This was the only energy indicator for the MDGs and in the 2015 Cambodia Socio-Economic Survey (CSES), it was shown that 82% of Cambodians were still reliant on either firewood (73.9%) or charcoal (8.1%) as the primary source of cooking fuel.6 The 2016 National Biodiversity Strategy and Action Plan, which is aligned with the SDGs, notes that fuel wood accounts for approximately 70% of the total national energy demand and is a driver of heavy forest logging, resulting in both indoor and outdoor air pollution as well as other environmental problems.7
When the localised SDG indicators are released later in 2018 it is likely that Cambodia will use indicators focused more on active strategies to produce results. SDG 7 global indicators include:
- Increasing the proportion of people with access to electricity (Indicator 7.1.1) with more people relying on clean fuels and technologies (Indicator 7.1.2)
- Increasing the share of renewable energy sources used (Indicator 7.2.1)
- Reducing the intensity of energy use in general, as well as in terms of GDP (Indicator 7.3.1).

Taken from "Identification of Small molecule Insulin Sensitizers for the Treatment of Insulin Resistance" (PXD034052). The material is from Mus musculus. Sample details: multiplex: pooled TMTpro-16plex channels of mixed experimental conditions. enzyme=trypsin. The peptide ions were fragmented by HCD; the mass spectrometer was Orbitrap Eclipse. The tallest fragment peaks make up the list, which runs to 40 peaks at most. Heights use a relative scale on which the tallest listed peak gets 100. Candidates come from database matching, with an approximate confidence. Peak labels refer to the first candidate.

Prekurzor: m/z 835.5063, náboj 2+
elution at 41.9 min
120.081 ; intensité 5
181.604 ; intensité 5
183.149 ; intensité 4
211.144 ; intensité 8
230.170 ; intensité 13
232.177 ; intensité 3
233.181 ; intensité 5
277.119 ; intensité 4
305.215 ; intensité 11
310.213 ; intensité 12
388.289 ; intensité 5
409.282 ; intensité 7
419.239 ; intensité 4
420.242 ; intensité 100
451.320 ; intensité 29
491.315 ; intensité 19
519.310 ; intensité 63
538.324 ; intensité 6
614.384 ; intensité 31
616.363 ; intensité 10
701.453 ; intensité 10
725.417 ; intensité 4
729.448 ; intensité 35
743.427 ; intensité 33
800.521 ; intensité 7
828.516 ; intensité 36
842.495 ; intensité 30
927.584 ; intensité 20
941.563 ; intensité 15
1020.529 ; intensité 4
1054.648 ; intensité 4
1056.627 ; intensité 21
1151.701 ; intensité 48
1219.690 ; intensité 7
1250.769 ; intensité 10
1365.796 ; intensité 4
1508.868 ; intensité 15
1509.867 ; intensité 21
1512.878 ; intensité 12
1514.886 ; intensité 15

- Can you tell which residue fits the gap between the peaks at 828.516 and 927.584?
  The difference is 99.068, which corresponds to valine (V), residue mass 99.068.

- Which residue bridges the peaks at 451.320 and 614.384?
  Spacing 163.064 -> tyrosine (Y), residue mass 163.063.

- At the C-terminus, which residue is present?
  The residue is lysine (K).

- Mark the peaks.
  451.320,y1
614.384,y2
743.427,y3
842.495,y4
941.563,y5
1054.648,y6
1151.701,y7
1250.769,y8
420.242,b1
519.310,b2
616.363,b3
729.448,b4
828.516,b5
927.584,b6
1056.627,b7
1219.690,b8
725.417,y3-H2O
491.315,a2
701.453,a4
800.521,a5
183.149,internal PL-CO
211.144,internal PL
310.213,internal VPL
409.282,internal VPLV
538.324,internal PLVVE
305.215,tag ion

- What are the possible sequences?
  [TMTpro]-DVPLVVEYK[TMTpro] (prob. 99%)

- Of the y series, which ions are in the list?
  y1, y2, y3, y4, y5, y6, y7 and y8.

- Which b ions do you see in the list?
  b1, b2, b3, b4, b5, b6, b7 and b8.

Access to electricity in Cambodia has been increasing steadily since the 1990s.8 However, in 2009, when access to electricity stood at 34.4% for the country, grid equivalent electrification rates were only at about 15% and mainly confined to urban households (55%) compared to rural households (5%).9
A need for greater emphasis on sustainable, renewable energy in the overall national energy mix has also been identified.10 While some households in Cambodia are able to connect to a reliable, centralised electricity supply, this is not the case in all areas of the country. While biofuels, natural gas and other fuels are used for cooking and other household activities, these sources are often not able to sustainably provide a stable energy supply.